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February 19, 1978 - Image 2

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Publication:
Michigan Daily, 1978-02-19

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Page 2-Sunday, February 19, 1978-The Michigan Daily
MSA constitutional amendments
slated for student ratification

(Continued from Page 1)
ts approve it. One MSA official said if
CSJ turns down this plan if it is passed
by students, MSA may take measures
against CSJ. MSA has the power to
remove CSJ members, although this
power has only been exercised once. In
that instance, CSJ threw off school and
college representatives after declaring
their proportioning unequal. MSA then
removed CSJ and the new CSJ mem-
bers agreed to let the school and college
reps remain in MSA until the next elec-
tion.
THE OTHER PROPOSED amen=
dment calls for the direct election of the
MSA president and vice-president by
students. They are presently elected by
MSA members. Supporters of the plan

say a directly elected president ana
vice-president would generate more
student interest in MSA elections,
which have reached alarming lows in
student turnout. In the last election less
than five per cent of eligible students
voted.
"Hopefully, the election would
feature things like debates," said
DiGiuseppe, sponsor of the proposed
amendment.
"It (direct election) helps to
eliminate needless factionalism," said
Gibson, referring to the intensive effor-
ts by presidential aspirants to obtain
support from members of the Assem-
bly.
THE RESPONSIBILITY for electing
the president was transferred from the
students to MSA when MSA was estab-
lished from the now-defunct Student

Government Council several years ago.
It was hoped the move would make the
president more responsive to the As-
sembly.
Polling sites will open at about 9 a.m.
Wednesday, according to election
director Tim O'Neill.
Students may vote at the following
locations:
* The fishbowl in Angell Hall
" Geddes bus stop
" Across from Huron Valley National
Bank on N. University
" Across from the Union on State
Street.
* Just south of the Engin. Arch (cor-
ner of E. and S. University)
" Corner of Monroe and Tappan
At about noon, the above balloting
station with the fewest votes cast will
be moved to E. University St. near the
Physics and Astronomy Building.
At 4:00, O'Neill will begin moving bal-
Swim.
Just for the
health of it.
Physical Education Public Information
American Alliance fr Health
Physical Education and Recreation
1201 161h St N W Washington. D C 20036

Take me
to your party.
Free.
I'm the new Bose Model 360 Direct/Reflecting
Component Music System, and I'm available. For
your party. Free.
Call your Bose Campus Manager (you'll find the
number below), and make the arrangements. You'll
find you get the most powerful sound you've ever
heard out of my bookshelf-size speakers. Clear, clean,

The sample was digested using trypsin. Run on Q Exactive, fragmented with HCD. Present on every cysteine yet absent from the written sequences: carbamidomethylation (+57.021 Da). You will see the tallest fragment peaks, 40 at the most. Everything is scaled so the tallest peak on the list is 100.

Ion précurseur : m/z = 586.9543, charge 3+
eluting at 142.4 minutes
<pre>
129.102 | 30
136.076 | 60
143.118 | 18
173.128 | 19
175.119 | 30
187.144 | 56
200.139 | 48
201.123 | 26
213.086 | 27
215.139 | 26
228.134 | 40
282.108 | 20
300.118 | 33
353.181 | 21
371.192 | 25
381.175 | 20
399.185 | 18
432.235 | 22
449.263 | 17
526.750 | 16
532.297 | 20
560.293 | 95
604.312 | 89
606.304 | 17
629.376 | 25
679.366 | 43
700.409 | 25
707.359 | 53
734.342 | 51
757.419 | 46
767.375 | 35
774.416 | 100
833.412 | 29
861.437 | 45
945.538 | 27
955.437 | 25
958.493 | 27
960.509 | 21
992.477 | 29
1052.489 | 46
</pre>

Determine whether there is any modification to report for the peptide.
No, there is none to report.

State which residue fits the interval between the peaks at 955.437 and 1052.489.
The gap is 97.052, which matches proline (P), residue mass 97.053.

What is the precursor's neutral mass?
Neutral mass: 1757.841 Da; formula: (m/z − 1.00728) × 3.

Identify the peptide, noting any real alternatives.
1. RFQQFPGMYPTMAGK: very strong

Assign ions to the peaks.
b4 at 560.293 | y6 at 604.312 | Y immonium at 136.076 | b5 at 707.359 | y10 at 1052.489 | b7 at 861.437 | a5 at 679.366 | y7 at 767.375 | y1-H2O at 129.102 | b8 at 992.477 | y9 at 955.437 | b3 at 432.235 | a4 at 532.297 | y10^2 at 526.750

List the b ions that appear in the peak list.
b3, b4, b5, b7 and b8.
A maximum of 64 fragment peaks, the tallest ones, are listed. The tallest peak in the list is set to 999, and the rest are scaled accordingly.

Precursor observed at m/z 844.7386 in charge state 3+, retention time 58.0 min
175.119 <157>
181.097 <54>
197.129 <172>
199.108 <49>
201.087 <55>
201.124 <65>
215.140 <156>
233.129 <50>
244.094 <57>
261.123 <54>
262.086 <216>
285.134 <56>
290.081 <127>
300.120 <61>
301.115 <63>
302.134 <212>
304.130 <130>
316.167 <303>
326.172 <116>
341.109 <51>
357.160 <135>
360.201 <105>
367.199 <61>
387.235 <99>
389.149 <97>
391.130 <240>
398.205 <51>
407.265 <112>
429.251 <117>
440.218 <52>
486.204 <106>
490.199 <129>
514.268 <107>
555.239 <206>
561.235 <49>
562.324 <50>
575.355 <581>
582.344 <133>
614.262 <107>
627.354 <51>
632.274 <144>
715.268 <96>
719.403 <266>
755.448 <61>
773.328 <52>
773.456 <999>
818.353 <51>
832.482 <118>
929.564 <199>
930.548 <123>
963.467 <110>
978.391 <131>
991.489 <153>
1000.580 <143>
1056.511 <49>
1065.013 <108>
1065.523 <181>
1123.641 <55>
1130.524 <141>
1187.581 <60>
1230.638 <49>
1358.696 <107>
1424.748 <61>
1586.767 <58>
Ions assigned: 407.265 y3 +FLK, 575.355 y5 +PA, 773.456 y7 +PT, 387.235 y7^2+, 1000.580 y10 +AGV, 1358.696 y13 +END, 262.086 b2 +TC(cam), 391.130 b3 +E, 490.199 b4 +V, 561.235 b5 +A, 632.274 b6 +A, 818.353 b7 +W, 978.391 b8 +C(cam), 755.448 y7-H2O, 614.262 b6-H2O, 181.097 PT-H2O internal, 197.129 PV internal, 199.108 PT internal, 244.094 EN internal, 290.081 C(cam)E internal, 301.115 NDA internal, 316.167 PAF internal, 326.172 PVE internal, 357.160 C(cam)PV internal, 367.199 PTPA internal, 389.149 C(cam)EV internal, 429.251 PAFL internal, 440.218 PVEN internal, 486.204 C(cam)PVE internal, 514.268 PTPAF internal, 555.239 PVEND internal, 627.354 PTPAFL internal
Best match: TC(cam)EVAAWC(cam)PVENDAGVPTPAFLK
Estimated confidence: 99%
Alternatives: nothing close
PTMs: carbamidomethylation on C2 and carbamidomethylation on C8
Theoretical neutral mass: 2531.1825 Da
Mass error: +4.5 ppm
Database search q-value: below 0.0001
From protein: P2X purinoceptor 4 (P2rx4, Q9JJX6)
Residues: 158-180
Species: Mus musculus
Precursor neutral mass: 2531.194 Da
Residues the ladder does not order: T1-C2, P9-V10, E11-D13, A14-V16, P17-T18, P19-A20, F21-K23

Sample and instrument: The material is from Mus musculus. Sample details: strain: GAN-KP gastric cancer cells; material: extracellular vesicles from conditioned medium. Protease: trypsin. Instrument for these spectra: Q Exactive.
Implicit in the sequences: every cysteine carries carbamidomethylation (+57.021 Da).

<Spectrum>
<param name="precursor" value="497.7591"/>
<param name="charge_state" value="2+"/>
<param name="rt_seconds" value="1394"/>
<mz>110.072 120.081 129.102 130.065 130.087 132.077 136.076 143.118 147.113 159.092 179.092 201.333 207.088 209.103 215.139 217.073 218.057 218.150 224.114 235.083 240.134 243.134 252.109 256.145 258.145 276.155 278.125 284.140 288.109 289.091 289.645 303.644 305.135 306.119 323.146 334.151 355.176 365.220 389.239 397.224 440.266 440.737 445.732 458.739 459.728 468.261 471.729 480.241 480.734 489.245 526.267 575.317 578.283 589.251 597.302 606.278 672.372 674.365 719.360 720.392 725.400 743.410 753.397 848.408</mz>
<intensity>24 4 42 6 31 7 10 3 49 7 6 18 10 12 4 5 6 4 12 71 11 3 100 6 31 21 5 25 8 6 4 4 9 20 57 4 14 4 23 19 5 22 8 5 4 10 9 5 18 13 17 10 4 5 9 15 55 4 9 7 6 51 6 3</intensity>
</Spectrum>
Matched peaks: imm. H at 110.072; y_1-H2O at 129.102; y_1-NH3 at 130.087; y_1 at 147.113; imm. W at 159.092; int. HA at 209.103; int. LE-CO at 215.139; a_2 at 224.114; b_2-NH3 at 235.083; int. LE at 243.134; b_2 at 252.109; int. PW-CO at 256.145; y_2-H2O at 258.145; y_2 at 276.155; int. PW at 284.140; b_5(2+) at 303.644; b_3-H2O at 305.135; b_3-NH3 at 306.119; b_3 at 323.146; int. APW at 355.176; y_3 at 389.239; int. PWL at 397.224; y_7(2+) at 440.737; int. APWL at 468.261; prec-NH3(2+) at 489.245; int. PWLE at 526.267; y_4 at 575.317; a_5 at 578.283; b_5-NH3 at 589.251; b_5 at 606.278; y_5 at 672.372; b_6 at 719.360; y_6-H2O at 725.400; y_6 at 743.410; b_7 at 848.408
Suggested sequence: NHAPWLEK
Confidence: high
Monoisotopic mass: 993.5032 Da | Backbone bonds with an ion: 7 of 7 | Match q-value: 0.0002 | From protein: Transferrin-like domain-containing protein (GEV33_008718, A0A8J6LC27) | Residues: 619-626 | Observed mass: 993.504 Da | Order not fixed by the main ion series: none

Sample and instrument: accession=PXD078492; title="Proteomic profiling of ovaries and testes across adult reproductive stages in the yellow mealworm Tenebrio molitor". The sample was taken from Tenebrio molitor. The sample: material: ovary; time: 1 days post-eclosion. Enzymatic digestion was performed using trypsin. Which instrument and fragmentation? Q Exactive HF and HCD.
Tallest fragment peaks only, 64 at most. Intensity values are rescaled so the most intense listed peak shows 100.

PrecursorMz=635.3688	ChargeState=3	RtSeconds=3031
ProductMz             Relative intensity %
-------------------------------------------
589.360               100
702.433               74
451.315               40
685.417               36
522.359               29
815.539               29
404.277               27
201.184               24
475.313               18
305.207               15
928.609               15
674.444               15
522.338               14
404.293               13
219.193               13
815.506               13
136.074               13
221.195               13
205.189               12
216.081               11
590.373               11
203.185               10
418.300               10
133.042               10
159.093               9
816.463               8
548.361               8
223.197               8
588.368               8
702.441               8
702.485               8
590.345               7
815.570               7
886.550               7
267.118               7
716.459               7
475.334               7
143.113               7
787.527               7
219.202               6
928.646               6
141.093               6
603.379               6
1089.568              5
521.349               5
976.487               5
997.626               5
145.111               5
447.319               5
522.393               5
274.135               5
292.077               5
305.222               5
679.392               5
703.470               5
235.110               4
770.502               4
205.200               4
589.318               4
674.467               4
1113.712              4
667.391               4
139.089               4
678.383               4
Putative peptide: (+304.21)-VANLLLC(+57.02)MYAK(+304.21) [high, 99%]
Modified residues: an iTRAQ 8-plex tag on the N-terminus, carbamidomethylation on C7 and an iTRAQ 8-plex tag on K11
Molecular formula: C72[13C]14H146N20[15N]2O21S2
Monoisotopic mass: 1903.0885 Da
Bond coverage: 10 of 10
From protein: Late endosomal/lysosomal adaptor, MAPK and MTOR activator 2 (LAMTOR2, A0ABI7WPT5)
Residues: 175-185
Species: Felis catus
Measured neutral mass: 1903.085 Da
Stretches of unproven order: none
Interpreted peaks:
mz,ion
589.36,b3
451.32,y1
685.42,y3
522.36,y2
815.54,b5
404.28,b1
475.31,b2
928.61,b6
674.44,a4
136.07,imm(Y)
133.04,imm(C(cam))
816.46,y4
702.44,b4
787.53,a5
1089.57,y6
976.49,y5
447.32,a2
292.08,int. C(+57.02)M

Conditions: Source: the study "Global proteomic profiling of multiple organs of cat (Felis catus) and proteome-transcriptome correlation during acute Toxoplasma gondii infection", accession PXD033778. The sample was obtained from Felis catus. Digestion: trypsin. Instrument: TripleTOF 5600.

extraordinarily life-like sound. Now, I don'twantyouto
think I'i n i cheap, but for your party, I'm absolutely free.
Direct/Reflecting* speakers shape the sound to fht your room,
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I@

loting equipment to the following loca-
tions:
* South and East Quads, Markley
and Bursley residence halls
" Graduate and undergraduate
libraries
THE VOTING procedure will be dif-
ferent for this election than in previous
elections.
O'Neill said voters will be required to
complete two sheets. On one, the
student's ID number and academic unit
will be recorded. This computer sheet
will be run through a computer to
detect students who voted twice or who
are not actually enrolled in the Univer-
sity~-
Only in this case will the iden-
tification sheet and the actual ballot be
matched. Names of such illegal voters
will be turned over to CSJ, said O'Neill.
"You want to know who it was, who
committed the crime," said O'Neill.
Student government at Michigan has
a history of ballot fraud.'
Uncertified election results should be
available by Thursday evening, said
O'Neill. CSJ must certify the results
before they become official.
Carter ai*
to lend sui
been acting director of the Office of
Management and Budget (OMB) since
Lance resigned under fire in Septem-
ber. As acting OMB head, McIntyre
was responsible for packaging the 1979
budget, Carter's first full budget since
taking office.
THE CONTROVERSIAL budget has
been rapped even by members of his
own party. Private business does not
think the program offers sufficient incen-
tives, and the National Urban League
has complained the budget ignores
public works.
"Ours is a budget that addresses the
nation's most critical needs," McIntyre
said. "This is not a stand-pat budget. It
is anything but. It not only addresses
our human and social needs, it does
plenty about them."
McIntyre said the Carter budget
would increase spending for social ser-
vices by $24 billion.
McINTYRE ALSO gave the Michigan

AP Photo
Not sold on Carter
This demonstrator was but one of several anti-Panama Canal treaty protestors
Carter met during his two day trip through northern New England. Carter had